Here be an article about Wolverine. I mean the new movie Wolverine. It's one of soon-to-be-many X-Men backstory movies coming out and a mini-crisis has erupted over its leakage to the intertubes.
This is my first post on the subject, but it's been long-discussed with anyone willing to listen to me. The current media environment of piracy is not bad. It's new and filled with possibility. But, of course, Fox and all major movie studios have reacted to the Wolverine leak by increasing security and getting more paranoid.
Considering increased security, rampant lawsuits, oppressive laws, widespread and extensive campaign contributions, and about a dozen different forms of control technology has done nothing to stop or even slow the spread of file-sharing, one must really wonder when old media is going to get a clue.
They continue to rage against the darkness even though they are surrounded by unlit candles. Their old business models are dying, and since they insist on tilting against this elephantine windmill, they must ACTUALLY think that they can stop things from changing.
For example, let's say they are 100% successful. We never have a leak like Wolverine, again. Also, let's assume that file-sharing does in fact have a significant detrimental effect on movie revenue. All they will do is stop the effect on opening day. Because after opening day, a camcorder copy will appear online. A week later, a DVD rip from a screener. By the second weekend, hundreds of copies from different sources will be lighting up the interpipes.
Moreover, we are at a point in the development of the movie business where the bulk of a movie's profits are made not in the theater, but from EVERYTHING ELSE. For example, Spiderman 3 took in $336 million, but cost so much Sony wouldn't even say. Estimates ranged from $250 to $350 million. www.the-numbers.com puts the price at $258m, but Radar Magazine and Rotten Tomatoes put total cost at over $500m. Worldwide gross for Spidey 3 WAS $890m. But from that, you have to deduct the cost of marketing for each territory.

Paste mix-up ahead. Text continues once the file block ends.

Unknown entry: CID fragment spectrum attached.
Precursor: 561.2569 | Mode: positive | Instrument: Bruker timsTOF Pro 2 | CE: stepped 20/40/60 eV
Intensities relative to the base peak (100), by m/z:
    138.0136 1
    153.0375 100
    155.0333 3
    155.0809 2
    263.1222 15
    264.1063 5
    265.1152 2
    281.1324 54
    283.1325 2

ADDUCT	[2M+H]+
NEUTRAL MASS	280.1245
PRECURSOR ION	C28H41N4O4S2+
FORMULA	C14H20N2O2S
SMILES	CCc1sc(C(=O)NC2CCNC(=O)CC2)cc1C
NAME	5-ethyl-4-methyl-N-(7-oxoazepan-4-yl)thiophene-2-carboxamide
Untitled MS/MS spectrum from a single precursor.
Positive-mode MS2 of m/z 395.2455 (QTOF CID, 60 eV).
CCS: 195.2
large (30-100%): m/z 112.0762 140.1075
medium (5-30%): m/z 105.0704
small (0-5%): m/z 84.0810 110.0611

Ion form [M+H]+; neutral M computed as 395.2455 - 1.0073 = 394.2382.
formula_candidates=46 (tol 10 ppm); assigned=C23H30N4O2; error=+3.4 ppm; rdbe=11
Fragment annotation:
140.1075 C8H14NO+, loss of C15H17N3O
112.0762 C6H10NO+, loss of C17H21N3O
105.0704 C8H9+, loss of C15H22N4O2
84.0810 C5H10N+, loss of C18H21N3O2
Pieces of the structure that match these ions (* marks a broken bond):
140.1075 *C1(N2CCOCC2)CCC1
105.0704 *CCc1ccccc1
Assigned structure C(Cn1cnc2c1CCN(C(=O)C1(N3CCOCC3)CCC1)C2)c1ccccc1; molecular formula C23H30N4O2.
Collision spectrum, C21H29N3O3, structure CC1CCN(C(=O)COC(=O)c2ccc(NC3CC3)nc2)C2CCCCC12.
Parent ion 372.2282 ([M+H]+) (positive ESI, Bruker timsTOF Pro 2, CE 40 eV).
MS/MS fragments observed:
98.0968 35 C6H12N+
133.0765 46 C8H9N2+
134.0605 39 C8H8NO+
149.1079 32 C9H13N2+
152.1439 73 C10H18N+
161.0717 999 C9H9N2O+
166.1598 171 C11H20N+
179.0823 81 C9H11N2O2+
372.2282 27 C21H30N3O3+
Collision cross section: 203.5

Now I can understand the studios are scared, since that opening weekend is critical to them. As The Economics of the Movie Theater over at the Movie Blog discussed, for big releases, the studio can take upwards of 100% of ticket sales for that first week. But over half of Spidey 3's take was after the first weekend, with around 30% happening between weeks 3 and 16, where the studio's take of ticket sales decreases to a point below 50/50. Which all means that, even though the studio makes buckets on opening week, we can only guess that around 70% of the total gross eventually goes to the studio, meaning that for costs possibly in excess of $500m, they earned $623m globally.
Basically, Spidey 3 broke even in the box office. Perhaps turning a profit in the single percentages. But Spidey earned buckets with merchandise, and $120m in DVD sales in its first four months on sale. Importantly, the "collectors set" of Spidey 3, and the Spiderman Trilogy collectors set both hit the top 10. If "the movie" was all that mattered, people wouldn't have bothered buying these.
What I'm saying is that studios have been kinda/sorta using theater showings as an advertisement for later sales for years, even this NY Times article from 1987, over 20 years ago, talks about how studios never make profit from the theatrical release.
The world is changing, and honestly, for a media company the future couldn't be brighter. If they stopped looking at this situation as an enemy, they'd see that it's fantastic marketing that's a whole lot less expensive than releasing a movie theatrically. Especially with a movie like Wolverine, they could release it theatrically, where it will be best experienced; release it free with toys, games, and other merchandise; engage the consumer with live discussions about the movie's production and with new, downloadable content; use the free movie to advertise package deals that people can buy that include dinner, the movie, and light, easily-produced Wolverine-related media like shorts, cartoons, or character backstories.
This new world breaks the chains of the old business model, and the fact that the studios aren't drooling over the possibility does nothing more than evince their short-sighted incompetence. When they die and allow better, smarter companies to move in, the world will be better off.
In An Alternate Universe, How 20th Century Fox Could Have Responded To Wolverine Leak (TechDirt.com)